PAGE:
Upstart Americans 'disappointed' with silver, especially after late strike
March 1, 2010 3:00 PM
Kevin Frayer/Associated Press
A Canadian fan
Paul Chiasson/Associated Press
Sidney Crosby celebrates his overtime gold-medal goal against the U.S. Sunday.
Scott Audette/Associated Press
Despite coming up short in the gold-medal game, Upper St. Clair native Ryan Malone (12) and the U.S. team did America proud.
Matt Slocum/Associated Press
Canada's Sidney Crosby watches as the Canadian flag is raised during the medal ceremony.
Mark Humphrey/Assciated Press
Zach Parise, 9, celebrates his goal to send the gold-medal game into overtime.
By Dejan Kovacevic Pittsburgh Post-Gazette
VANCOUVER, British Columbia -- A civic treasure took down the national team.
Sidney Crosby, scoring the overtime goal of one of the great games in hockey history, catapulted Canada over the United States, 3-2, for Olympic gold Sunday at Canada Hockey Place. It came with a quick flick of the wrists 7:40 into the extra period, and it cost a valiant group of Americans their greatest triumph since the Miracle on Ice.
For the Americans, it brought a silver medal few expected, given the tournament's youngest roster.
"Maybe when you're a little older and, when your career's over, this will feel nice," U.S. left winger Ryan Malone, the Upper St. Clair native, said. "But we came here for the gold, and we were right there. We're disappointed."
For people watching in Pittsburgh, it surely brought mixed emotions.
U.S. defenseman Brooks Orpik, Crosby's teammate with the Penguins, might have summed up such sentiments best: "You never want to lose. But, if you're going to lose, I'm happy Sid had success."
And for Crosby ...
Well, where to start?
He arrived in Vancouver as nothing less than the anointed star of the XXI Winter Olympics. Steve Yzerman, Canada's general manager, publicly called Crosby "the face" of the team, and several of Crosby's teammates shared that stance, all comfortable with a 22-year-old carrying the hopes of a hockey-mad citizenry.
No one looked more comfortable with that, predictably, than Crosby: He answered the bulk of the Canadian reporters' relentless questions about "pressure," led some of the team's stretches and drills in practice even though defenseman Scott Niedermayer was captain and, in the end, he delivered the first sudden-death overtime goal in Olympic gold-medal history.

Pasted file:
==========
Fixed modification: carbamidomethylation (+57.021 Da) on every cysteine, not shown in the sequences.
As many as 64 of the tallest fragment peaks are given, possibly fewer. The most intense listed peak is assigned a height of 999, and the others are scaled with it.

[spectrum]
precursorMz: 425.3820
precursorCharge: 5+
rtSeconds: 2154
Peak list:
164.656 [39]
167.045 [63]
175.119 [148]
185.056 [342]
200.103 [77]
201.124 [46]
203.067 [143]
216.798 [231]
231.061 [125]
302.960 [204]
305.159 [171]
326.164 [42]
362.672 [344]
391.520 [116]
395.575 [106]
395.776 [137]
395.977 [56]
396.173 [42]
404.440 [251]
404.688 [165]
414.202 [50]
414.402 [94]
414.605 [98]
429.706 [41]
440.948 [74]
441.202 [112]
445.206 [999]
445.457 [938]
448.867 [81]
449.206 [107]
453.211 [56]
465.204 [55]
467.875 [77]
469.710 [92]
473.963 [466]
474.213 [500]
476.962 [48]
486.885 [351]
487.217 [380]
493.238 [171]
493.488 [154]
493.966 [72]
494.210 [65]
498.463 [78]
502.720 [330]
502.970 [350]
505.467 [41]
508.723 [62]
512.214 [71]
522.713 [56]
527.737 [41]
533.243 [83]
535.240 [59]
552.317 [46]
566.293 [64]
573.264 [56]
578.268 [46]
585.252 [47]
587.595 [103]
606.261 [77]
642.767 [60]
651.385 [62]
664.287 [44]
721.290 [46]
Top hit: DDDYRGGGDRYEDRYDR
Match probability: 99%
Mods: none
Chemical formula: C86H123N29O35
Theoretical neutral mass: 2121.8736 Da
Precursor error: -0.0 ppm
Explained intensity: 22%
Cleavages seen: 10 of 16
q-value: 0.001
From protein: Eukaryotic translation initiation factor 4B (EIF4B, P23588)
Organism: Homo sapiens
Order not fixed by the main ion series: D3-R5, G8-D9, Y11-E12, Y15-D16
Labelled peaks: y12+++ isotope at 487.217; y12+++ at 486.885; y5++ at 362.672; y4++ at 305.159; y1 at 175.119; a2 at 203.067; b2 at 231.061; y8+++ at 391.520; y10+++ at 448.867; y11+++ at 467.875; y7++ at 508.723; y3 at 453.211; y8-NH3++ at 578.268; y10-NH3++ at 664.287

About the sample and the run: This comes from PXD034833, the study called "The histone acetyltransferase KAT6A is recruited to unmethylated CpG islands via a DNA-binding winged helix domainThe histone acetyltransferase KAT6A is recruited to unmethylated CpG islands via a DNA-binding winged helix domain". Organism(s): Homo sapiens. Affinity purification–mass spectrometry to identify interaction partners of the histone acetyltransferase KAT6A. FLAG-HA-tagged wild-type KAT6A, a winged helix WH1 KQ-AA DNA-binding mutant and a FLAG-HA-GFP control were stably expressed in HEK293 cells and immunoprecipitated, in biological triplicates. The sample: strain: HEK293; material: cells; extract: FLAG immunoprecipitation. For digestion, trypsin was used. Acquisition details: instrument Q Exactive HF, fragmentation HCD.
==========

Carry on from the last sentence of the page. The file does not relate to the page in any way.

Perhaps fittingly, Crosby was among the last athletes at these Olympics to have a gold medal draped around his or her neck, standing at the climactic end of Canada's podium line.
Jacques Rogge, head of the International Olympic Committee, decorated the players himself, as is customary for hockey on the Games' final day, and he could not resist becoming part of the moment with Crosby: As the crowd roared with the announcement of Crosby's name, the usually staid Rogge playfully made a raise-the-roof motion with his right hand to encourage still more adulation.
Even for someone who already has won a Stanley Cup, an MVP honor and an NHL scoring title, this was at another level: This was the world watching. This was an entire country breathing down his neck. (Imagine if Canada had lost, and Crosby had no points in his final three games, which would have been the case with a U.S. overtime goal.)
Crosby reiterated his long-held view that this prize was "different than the Cup," but added, "Every kid dreams of this opportunity, of being the one to score that goal for his country. It's a pretty unbelievable thing."
He then quickly -- and characteristically -- moved back into team-first mode.
"It could have been anybody in that room with all the talent we had here. Everybody worked really hard, and we wanted this one for all of Canada. I never saw myself as the guy, the one who had to get it done."